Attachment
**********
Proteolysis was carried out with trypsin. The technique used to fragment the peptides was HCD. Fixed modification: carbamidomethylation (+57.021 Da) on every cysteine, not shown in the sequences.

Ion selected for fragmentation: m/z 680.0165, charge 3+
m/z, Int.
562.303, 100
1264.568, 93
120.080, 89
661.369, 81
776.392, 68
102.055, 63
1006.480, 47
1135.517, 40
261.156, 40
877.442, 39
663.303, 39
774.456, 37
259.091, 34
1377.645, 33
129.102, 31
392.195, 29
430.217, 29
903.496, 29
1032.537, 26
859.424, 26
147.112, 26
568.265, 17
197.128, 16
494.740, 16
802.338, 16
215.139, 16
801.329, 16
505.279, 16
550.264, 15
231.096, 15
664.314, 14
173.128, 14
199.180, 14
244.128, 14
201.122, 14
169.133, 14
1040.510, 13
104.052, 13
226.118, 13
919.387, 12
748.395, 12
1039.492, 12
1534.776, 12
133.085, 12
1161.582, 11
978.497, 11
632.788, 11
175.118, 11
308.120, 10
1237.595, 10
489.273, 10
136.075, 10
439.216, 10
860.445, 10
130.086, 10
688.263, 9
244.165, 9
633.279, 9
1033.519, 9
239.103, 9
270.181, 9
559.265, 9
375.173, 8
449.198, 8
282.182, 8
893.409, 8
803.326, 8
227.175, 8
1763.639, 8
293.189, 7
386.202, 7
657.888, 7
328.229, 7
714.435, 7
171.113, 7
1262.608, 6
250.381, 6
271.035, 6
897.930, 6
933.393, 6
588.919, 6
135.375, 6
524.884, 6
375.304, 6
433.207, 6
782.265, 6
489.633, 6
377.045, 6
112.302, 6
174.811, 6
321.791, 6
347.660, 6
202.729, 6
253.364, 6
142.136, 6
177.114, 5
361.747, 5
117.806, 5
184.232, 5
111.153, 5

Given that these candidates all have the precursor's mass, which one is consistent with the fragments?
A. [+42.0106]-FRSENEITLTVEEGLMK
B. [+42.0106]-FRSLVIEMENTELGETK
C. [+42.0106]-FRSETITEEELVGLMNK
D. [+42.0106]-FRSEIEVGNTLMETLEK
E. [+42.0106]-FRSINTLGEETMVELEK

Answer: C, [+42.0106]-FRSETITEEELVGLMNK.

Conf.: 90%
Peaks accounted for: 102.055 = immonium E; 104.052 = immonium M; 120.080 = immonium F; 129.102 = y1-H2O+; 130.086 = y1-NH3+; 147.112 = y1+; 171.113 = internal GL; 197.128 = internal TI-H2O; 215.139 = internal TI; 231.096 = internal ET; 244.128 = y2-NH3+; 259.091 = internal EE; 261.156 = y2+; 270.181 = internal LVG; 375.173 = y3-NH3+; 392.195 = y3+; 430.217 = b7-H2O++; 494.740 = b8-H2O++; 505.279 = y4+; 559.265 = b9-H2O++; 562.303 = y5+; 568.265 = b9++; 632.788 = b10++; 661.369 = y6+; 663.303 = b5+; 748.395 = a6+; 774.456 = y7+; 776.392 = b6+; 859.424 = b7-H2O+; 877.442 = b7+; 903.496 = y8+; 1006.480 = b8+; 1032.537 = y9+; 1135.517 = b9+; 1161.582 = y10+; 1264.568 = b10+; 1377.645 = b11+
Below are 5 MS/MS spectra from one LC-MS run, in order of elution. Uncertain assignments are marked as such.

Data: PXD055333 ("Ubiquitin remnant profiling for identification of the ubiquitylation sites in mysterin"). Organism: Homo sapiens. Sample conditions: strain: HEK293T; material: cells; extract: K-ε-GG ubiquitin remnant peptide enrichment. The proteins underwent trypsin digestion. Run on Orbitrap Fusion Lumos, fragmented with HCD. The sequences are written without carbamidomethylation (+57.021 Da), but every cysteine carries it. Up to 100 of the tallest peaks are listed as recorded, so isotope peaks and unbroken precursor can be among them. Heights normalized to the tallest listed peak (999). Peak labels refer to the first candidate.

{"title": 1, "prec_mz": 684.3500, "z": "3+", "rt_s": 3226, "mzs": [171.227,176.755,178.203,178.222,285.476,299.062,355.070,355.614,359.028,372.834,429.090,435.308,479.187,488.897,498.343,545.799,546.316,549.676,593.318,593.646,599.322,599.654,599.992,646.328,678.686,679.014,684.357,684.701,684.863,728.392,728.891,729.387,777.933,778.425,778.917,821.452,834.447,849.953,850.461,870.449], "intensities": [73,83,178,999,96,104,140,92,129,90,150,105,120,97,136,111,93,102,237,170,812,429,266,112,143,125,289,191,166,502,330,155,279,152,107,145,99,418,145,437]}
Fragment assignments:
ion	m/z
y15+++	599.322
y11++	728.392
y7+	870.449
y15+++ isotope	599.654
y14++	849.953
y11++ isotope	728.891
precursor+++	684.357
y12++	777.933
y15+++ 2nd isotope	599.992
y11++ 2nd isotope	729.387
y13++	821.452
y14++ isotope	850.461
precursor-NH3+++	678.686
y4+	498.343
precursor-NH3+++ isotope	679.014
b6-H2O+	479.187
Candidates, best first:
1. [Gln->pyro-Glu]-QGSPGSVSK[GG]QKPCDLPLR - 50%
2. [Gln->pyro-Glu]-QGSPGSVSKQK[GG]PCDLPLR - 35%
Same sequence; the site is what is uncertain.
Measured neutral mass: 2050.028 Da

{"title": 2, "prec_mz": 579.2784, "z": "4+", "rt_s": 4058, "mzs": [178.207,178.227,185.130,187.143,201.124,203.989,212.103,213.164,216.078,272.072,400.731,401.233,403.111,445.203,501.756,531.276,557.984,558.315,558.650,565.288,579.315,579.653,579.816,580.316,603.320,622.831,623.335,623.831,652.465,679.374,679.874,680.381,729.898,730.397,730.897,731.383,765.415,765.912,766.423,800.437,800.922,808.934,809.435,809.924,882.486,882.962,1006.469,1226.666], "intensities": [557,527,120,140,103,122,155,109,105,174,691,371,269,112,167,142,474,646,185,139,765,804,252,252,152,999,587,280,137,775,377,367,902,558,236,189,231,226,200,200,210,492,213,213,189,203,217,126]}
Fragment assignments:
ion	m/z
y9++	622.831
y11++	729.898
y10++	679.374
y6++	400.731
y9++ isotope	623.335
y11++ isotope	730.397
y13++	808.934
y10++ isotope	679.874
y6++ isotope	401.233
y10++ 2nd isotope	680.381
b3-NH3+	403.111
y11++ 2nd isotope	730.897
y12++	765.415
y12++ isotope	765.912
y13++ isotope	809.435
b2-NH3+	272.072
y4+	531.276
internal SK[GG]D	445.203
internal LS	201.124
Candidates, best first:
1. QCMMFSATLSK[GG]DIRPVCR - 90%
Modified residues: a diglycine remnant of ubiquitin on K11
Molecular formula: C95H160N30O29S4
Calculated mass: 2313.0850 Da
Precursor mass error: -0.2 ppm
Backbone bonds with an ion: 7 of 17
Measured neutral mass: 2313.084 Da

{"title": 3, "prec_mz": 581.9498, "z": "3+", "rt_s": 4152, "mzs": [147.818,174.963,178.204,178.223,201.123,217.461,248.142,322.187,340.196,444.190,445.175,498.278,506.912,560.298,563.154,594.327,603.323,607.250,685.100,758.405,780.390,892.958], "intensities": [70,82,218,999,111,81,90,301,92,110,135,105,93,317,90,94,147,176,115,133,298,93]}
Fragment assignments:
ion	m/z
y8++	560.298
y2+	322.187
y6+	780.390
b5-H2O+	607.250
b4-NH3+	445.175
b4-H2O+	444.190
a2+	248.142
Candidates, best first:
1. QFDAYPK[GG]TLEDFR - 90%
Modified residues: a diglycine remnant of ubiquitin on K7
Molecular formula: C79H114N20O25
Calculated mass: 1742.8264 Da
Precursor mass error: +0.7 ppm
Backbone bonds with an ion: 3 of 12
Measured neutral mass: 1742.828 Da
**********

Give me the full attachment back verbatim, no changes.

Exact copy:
Proteolysis was carried out with trypsin. The technique used to fragment the peptides was HCD. Fixed modification: carbamidomethylation (+57.021 Da) on every cysteine, not shown in the sequences.

Ion selected for fragmentation: m/z 680.0165, charge 3+
m/z, Int.
562.303, 100
1264.568, 93
120.080, 89
661.369, 81
776.392, 68
102.055, 63
1006.480, 47
1135.517, 40
261.156, 40
877.442, 39
663.303, 39
774.456, 37
259.091, 34
1377.645, 33
129.102, 31
392.195, 29
430.217, 29
903.496, 29
1032.537, 26
859.424, 26
147.112, 26
568.265, 17
197.128, 16
494.740, 16
802.338, 16
215.139, 16
801.329, 16
505.279, 16
550.264, 15
231.096, 15
664.314, 14
173.128, 14
199.180, 14
244.128, 14
201.122, 14
169.133, 14
1040.510, 13
104.052, 13
226.118, 13
919.387, 12
748.395, 12
1039.492, 12
1534.776, 12
133.085, 12
1161.582, 11
978.497, 11
632.788, 11
175.118, 11
308.120, 10
1237.595, 10
489.273, 10
136.075, 10
439.216, 10
860.445, 10
130.086, 10
688.263, 9
244.165, 9
633.279, 9
1033.519, 9
239.103, 9
270.181, 9
559.265, 9
375.173, 8
449.198, 8
282.182, 8
893.409, 8
803.326, 8
227.175, 8
1763.639, 8
293.189, 7
386.202, 7
657.888, 7
328.229, 7
714.435, 7
171.113, 7
1262.608, 6
250.381, 6
271.035, 6
897.930, 6
933.393, 6
588.919, 6
135.375, 6
524.884, 6
375.304, 6
433.207, 6
782.265, 6
489.633, 6
377.045, 6
112.302, 6
174.811, 6
321.791, 6
347.660, 6
202.729, 6
253.364, 6
142.136, 6
177.114, 5
361.747, 5
117.806, 5
184.232, 5
111.153, 5

Given that these candidates all have the precursor's mass, which one is consistent with the fragments?
A. [+42.0106]-FRSENEITLTVEEGLMK
B. [+42.0106]-FRSLVIEMENTELGETK
C. [+42.0106]-FRSETITEEELVGLMNK
D. [+42.0106]-FRSEIEVGNTLMETLEK
E. [+42.0106]-FRSINTLGEETMVELEK

Answer: C, [+42.0106]-FRSETITEEELVGLMNK.

Conf.: 90%
Peaks accounted for: 102.055 = immonium E; 104.052 = immonium M; 120.080 = immonium F; 129.102 = y1-H2O+; 130.086 = y1-NH3+; 147.112 = y1+; 171.113 = internal GL; 197.128 = internal TI-H2O; 215.139 = internal TI; 231.096 = internal ET; 244.128 = y2-NH3+; 259.091 = internal EE; 261.156 = y2+; 270.181 = internal LVG; 375.173 = y3-NH3+; 392.195 = y3+; 430.217 = b7-H2O++; 494.740 = b8-H2O++; 505.279 = y4+; 559.265 = b9-H2O++; 562.303 = y5+; 568.265 = b9++; 632.788 = b10++; 661.369 = y6+; 663.303 = b5+; 748.395 = a6+; 774.456 = y7+; 776.392 = b6+; 859.424 = b7-H2O+; 877.442 = b7+; 903.496 = y8+; 1006.480 = b8+; 1032.537 = y9+; 1135.517 = b9+; 1161.582 = y10+; 1264.568 = b10+; 1377.645 = b11+
Below are 5 MS/MS spectra from one LC-MS run, in order of elution. Uncertain assignments are marked as such.

Data: PXD055333 ("Ubiquitin remnant profiling for identification of the ubiquitylation sites in mysterin"). Organism: Homo sapiens. Sample conditions: strain: HEK293T; material: cells; extract: K-ε-GG ubiquitin remnant peptide enrichment. The proteins underwent trypsin digestion. Run on Orbitrap Fusion Lumos, fragmented with HCD. The sequences are written without carbamidomethylation (+57.021 Da), but every cysteine carries it. Up to 100 of the tallest peaks are listed as recorded, so isotope peaks and unbroken precursor can be among them. Heights normalized to the tallest listed peak (999). Peak labels refer to the first candidate.

{"title": 1, "prec_mz": 684.3500, "z": "3+", "rt_s": 3226, "mzs": [171.227,176.755,178.203,178.222,285.476,299.062,355.070,355.614,359.028,372.834,429.090,435.308,479.187,488.897,498.343,545.799,546.316,549.676,593.318,593.646,599.322,599.654,599.992,646.328,678.686,679.014,684.357,684.701,684.863,728.392,728.891,729.387,777.933,778.425,778.917,821.452,834.447,849.953,850.461,870.449], "intensities": [73,83,178,999,96,104,140,92,129,90,150,105,120,97,136,111,93,102,237,170,812,429,266,112,143,125,289,191,166,502,330,155,279,152,107,145,99,418,145,437]}
Fragment assignments:
ion	m/z
y15+++	599.322
y11++	728.392
y7+	870.449
y15+++ isotope	599.654
y14++	849.953
y11++ isotope	728.891
precursor+++	684.357
y12++	777.933
y15+++ 2nd isotope	599.992
y11++ 2nd isotope	729.387
y13++	821.452
y14++ isotope	850.461
precursor-NH3+++	678.686
y4+	498.343
precursor-NH3+++ isotope	679.014
b6-H2O+	479.187
Candidates, best first:
1. [Gln->pyro-Glu]-QGSPGSVSK[GG]QKPCDLPLR - 50%
2. [Gln->pyro-Glu]-QGSPGSVSKQK[GG]PCDLPLR - 35%
Same sequence; the site is what is uncertain.
Measured neutral mass: 2050.028 Da

{"title": 2, "prec_mz": 579.2784, "z": "4+", "rt_s": 4058, "mzs": [178.207,178.227,185.130,187.143,201.124,203.989,212.103,213.164,216.078,272.072,400.731,401.233,403.111,445.203,501.756,531.276,557.984,558.315,558.650,565.288,579.315,579.653,579.816,580.316,603.320,622.831,623.335,623.831,652.465,679.374,679.874,680.381,729.898,730.397,730.897,731.383,765.415,765.912,766.423,800.437,800.922,808.934,809.435,809.924,882.486,882.962,1006.469,1226.666], "intensities": [557,527,120,140,103,122,155,109,105,174,691,371,269,112,167,142,474,646,185,139,765,804,252,252,152,999,587,280,137,775,377,367,902,558,236,189,231,226,200,200,210,492,213,213,189,203,217,126]}
Fragment assignments:
ion	m/z
y9++	622.831
y11++	729.898
y10++	679.374
y6++	400.731
y9++ isotope	623.335
y11++ isotope	730.397
y13++	808.934
y10++ isotope	679.874
y6++ isotope	401.233
y10++ 2nd isotope	680.381
b3-NH3+	403.111
y11++ 2nd isotope	730.897
y12++	765.415
y12++ isotope	765.912
y13++ isotope	809.435
b2-NH3+	272.072
y4+	531.276
internal SK[GG]D	445.203
internal LS	201.124
Candidates, best first:
1. QCMMFSATLSK[GG]DIRPVCR - 90%
Modified residues: a diglycine remnant of ubiquitin on K11
Molecular formula: C95H160N30O29S4
Calculated mass: 2313.0850 Da
Precursor mass error: -0.2 ppm
Backbone bonds with an ion: 7 of 17
Measured neutral mass: 2313.084 Da

{"title": 3, "prec_mz": 581.9498, "z": "3+", "rt_s": 4152, "mzs": [147.818,174.963,178.204,178.223,201.123,217.461,248.142,322.187,340.196,444.190,445.175,498.278,506.912,560.298,563.154,594.327,603.323,607.250,685.100,758.405,780.390,892.958], "intensities": [70,82,218,999,111,81,90,301,92,110,135,105,93,317,90,94,147,176,115,133,298,93]}
Fragment assignments:
ion	m/z
y8++	560.298
y2+	322.187
y6+	780.390
b5-H2O+	607.250
b4-NH3+	445.175
b4-H2O+	444.190
a2+	248.142
Candidates, best first:
1. QFDAYPK[GG]TLEDFR - 90%
Modified residues: a diglycine remnant of ubiquitin on K7
Molecular formula: C79H114N20O25
Calculated mass: 1742.8264 Da
Precursor mass error: +0.7 ppm
Backbone bonds with an ion: 3 of 12
Measured neutral mass: 1742.828 Da